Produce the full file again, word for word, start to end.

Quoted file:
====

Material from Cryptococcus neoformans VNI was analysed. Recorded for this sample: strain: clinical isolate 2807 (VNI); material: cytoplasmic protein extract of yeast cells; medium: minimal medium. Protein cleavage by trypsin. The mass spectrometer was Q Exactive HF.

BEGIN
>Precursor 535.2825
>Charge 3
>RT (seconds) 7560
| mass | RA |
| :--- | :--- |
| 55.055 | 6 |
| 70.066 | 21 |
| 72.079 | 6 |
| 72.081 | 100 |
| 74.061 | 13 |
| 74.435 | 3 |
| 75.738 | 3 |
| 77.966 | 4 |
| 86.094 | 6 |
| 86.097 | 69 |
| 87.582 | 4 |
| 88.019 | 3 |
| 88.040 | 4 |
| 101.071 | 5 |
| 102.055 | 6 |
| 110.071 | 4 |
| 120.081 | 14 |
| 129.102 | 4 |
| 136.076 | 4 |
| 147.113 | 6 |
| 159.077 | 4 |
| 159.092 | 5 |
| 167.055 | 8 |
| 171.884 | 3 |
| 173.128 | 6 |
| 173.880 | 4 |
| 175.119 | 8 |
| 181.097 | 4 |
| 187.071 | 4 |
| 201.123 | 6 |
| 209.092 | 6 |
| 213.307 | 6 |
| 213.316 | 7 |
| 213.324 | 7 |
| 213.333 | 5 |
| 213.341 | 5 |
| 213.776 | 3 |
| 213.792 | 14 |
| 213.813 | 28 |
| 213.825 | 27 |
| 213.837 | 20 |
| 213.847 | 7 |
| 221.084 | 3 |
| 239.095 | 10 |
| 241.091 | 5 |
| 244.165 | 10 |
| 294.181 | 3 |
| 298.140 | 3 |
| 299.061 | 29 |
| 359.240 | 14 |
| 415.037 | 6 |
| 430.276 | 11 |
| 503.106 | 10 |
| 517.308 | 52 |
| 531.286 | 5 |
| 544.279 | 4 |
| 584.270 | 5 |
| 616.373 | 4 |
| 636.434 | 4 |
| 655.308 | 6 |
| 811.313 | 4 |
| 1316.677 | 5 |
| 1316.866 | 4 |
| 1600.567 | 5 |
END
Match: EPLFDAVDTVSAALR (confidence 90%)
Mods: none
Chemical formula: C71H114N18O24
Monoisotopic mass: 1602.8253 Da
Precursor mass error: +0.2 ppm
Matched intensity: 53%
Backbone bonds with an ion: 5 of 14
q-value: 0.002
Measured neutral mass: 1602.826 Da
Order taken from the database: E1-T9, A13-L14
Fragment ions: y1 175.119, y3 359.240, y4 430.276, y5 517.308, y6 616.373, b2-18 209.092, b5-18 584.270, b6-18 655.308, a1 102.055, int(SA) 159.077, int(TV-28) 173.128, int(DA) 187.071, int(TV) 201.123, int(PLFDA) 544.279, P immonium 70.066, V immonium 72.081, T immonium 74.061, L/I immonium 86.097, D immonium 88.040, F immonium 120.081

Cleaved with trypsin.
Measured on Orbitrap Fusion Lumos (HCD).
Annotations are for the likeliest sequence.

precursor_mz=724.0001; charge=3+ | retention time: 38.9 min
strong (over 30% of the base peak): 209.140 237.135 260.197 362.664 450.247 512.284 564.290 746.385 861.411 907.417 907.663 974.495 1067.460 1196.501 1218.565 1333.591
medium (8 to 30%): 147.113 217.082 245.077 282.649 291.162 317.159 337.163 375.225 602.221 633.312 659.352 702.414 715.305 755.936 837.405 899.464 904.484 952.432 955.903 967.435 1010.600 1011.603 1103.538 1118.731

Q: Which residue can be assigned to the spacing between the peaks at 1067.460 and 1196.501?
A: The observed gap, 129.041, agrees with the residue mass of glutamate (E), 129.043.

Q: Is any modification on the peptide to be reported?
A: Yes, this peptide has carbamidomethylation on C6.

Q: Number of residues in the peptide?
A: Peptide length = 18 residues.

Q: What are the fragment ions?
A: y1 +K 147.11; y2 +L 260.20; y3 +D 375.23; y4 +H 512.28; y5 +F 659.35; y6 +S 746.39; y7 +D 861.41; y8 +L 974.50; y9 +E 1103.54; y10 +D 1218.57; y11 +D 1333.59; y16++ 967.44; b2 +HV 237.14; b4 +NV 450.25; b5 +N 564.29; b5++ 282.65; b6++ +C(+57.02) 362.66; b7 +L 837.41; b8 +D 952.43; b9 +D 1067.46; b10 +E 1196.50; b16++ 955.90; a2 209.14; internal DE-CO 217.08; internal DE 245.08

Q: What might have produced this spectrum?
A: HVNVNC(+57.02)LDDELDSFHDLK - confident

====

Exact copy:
Material from Cryptococcus neoformans VNI was analysed. Recorded for this sample: strain: clinical isolate 2807 (VNI); material: cytoplasmic protein extract of yeast cells; medium: minimal medium. Protein cleavage by trypsin. The mass spectrometer was Q Exactive HF.

BEGIN
>Precursor 535.2825
>Charge 3
>RT (seconds) 7560
| mass | RA |
| :--- | :--- |
| 55.055 | 6 |
| 70.066 | 21 |
| 72.079 | 6 |
| 72.081 | 100 |
| 74.061 | 13 |
| 74.435 | 3 |
| 75.738 | 3 |
| 77.966 | 4 |
| 86.094 | 6 |
| 86.097 | 69 |
| 87.582 | 4 |
| 88.019 | 3 |
| 88.040 | 4 |
| 101.071 | 5 |
| 102.055 | 6 |
| 110.071 | 4 |
| 120.081 | 14 |
| 129.102 | 4 |
| 136.076 | 4 |
| 147.113 | 6 |
| 159.077 | 4 |
| 159.092 | 5 |
| 167.055 | 8 |
| 171.884 | 3 |
| 173.128 | 6 |
| 173.880 | 4 |
| 175.119 | 8 |
| 181.097 | 4 |
| 187.071 | 4 |
| 201.123 | 6 |
| 209.092 | 6 |
| 213.307 | 6 |
| 213.316 | 7 |
| 213.324 | 7 |
| 213.333 | 5 |
| 213.341 | 5 |
| 213.776 | 3 |
| 213.792 | 14 |
| 213.813 | 28 |
| 213.825 | 27 |
| 213.837 | 20 |
| 213.847 | 7 |
| 221.084 | 3 |
| 239.095 | 10 |
| 241.091 | 5 |
| 244.165 | 10 |
| 294.181 | 3 |
| 298.140 | 3 |
| 299.061 | 29 |
| 359.240 | 14 |
| 415.037 | 6 |
| 430.276 | 11 |
| 503.106 | 10 |
| 517.308 | 52 |
| 531.286 | 5 |
| 544.279 | 4 |
| 584.270 | 5 |
| 616.373 | 4 |
| 636.434 | 4 |
| 655.308 | 6 |
| 811.313 | 4 |
| 1316.677 | 5 |
| 1316.866 | 4 |
| 1600.567 | 5 |
END
Match: EPLFDAVDTVSAALR (confidence 90%)
Mods: none
Chemical formula: C71H114N18O24
Monoisotopic mass: 1602.8253 Da
Precursor mass error: +0.2 ppm
Matched intensity: 53%
Backbone bonds with an ion: 5 of 14
q-value: 0.002
Measured neutral mass: 1602.826 Da
Order taken from the database: E1-T9, A13-L14
Fragment ions: y1 175.119, y3 359.240, y4 430.276, y5 517.308, y6 616.373, b2-18 209.092, b5-18 584.270, b6-18 655.308, a1 102.055, int(SA) 159.077, int(TV-28) 173.128, int(DA) 187.071, int(TV) 201.123, int(PLFDA) 544.279, P immonium 70.066, V immonium 72.081, T immonium 74.061, L/I immonium 86.097, D immonium 88.040, F immonium 120.081

Cleaved with trypsin.
Measured on Orbitrap Fusion Lumos (HCD).
Annotations are for the likeliest sequence.

precursor_mz=724.0001; charge=3+ | retention time: 38.9 min
strong (over 30% of the base peak): 209.140 237.135 260.197 362.664 450.247 512.284 564.290 746.385 861.411 907.417 907.663 974.495 1067.460 1196.501 1218.565 1333.591
medium (8 to 30%): 147.113 217.082 245.077 282.649 291.162 317.159 337.163 375.225 602.221 633.312 659.352 702.414 715.305 755.936 837.405 899.464 904.484 952.432 955.903 967.435 1010.600 1011.603 1103.538 1118.731

Q: Which residue can be assigned to the spacing between the peaks at 1067.460 and 1196.501?
A: The observed gap, 129.041, agrees with the residue mass of glutamate (E), 129.043.

Q: Is any modification on the peptide to be reported?
A: Yes, this peptide has carbamidomethylation on C6.

Q: Number of residues in the peptide?
A: Peptide length = 18 residues.

Q: What are the fragment ions?
A: y1 +K 147.11; y2 +L 260.20; y3 +D 375.23; y4 +H 512.28; y5 +F 659.35; y6 +S 746.39; y7 +D 861.41; y8 +L 974.50; y9 +E 1103.54; y10 +D 1218.57; y11 +D 1333.59; y16++ 967.44; b2 +HV 237.14; b4 +NV 450.25; b5 +N 564.29; b5++ 282.65; b6++ +C(+57.02) 362.66; b7 +L 837.41; b8 +D 952.43; b9 +D 1067.46; b10 +E 1196.50; b16++ 955.90; a2 209.14; internal DE-CO 217.08; internal DE 245.08

Q: What might have produced this spectrum?
A: HVNVNC(+57.02)LDDELDSFHDLK - confident